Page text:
[Spellyans] Frisian orthography

Herbie Blackburn kevin.blackburn1 at ntlworld.com
Thu Nov 14 22:29:26 GMT 2013


Cornish most definitely was spoken on the Scilly Isles, and a very high
proportion of place names are Cornish. Don’t know enough to know if it had
its own dialect though!

 

eMail: kevin.blackburn1 at ntlworld.com

P Please consider the environment before printing this eMail - thanks

 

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From: Spellyans [mailto:spellyans-bounces at kernowek.net] On Behalf Of ewan
wilson
Sent: 14 November 2013 22:35
To: Standard Cornish discussion list
Subject: Re: [Spellyans] Frisian orthography

 

Linus, Daniel and others..

 

Many thanks for a fascinating and stimulating insight into the Frisian
language. It quite makes me want to get some grammar books on it and start
to 'dabble' in what is by all accounts, after all, the closest language to
English! 

And I hope it isn't perceived as too off topic from our Cornish concerns! 

By the way, was Cornish never spoken on the  Scilly isles?

 

Ewan.

----- Original Message ----- 

From: Daniel <mailto:daniel at ryan-prohaska.com>  Prohaska 

To: Standard <mailto:spellyans at kernowek.net>  Cornish discussion list 

Sent: Thursday, November 14, 2013 2:17 PM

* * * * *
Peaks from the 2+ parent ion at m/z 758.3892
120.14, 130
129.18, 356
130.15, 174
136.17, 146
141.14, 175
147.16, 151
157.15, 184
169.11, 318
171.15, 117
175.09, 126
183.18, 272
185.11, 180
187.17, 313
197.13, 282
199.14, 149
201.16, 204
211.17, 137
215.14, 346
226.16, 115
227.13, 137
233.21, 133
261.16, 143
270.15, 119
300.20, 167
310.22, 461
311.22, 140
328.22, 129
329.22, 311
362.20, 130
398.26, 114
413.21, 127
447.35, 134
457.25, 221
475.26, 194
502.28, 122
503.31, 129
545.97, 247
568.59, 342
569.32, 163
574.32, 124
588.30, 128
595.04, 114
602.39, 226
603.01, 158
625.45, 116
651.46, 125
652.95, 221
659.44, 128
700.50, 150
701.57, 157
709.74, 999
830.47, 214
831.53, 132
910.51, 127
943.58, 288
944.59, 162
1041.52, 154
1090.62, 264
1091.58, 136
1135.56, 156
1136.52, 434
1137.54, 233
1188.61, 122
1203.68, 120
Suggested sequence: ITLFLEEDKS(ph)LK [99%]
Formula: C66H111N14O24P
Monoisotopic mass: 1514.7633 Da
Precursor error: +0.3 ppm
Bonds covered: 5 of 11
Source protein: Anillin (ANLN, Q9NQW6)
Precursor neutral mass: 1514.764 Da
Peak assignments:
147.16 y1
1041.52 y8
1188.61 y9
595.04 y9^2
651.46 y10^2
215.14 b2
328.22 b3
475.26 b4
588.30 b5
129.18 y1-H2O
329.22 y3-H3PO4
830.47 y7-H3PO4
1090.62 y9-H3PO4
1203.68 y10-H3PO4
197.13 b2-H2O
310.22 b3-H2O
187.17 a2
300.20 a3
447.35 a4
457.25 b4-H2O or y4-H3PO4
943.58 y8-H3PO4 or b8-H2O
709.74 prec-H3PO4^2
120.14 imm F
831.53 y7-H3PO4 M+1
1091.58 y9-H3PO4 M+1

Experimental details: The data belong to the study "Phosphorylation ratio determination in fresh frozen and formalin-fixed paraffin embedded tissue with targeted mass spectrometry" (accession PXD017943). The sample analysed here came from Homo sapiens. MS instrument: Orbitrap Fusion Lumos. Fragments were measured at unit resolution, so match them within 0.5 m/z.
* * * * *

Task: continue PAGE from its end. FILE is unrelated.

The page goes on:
Subject: Re: [Spellyans] Frisian orthography

 

Yes, but also because of he settlement history of North Frisia. The islands
were settled up to 500 years earlier than the mainland, but even the
mainland shows marked dialectal diversity. This is because the language was
only spoken locally. Historically, across the region Low German or Southern
Jutish were used as Linguae Francae, in modern times Standard German and
sometimes Danish. The island dialects of Föhr (NF: Fering) and Amrum (NF:
Oomram) are remarkably close, though they each show variantion even on the
respective islands. All in all, linguistically North Frisia is an extremely
divers place!

Dan  

 

 

On Nov 14, 2013, at 3:05 PM, Ray Chubb wrote:





Due to the fact that North Frisia consists of a number of islands. 

 

On 14 Du 2013, at 10:04, Daniel Prohaska wrote:





The NF dialects are partially quite divergent on all linguistic levels, so
much more difficult to squeeze into one 'unified' system than Cornish would
be. 

 



Ray Chubb

 

Portreth

Kernow

 

Agan Tavas web site:  www.agantavas.com <http://www.agantavas.com/> 



 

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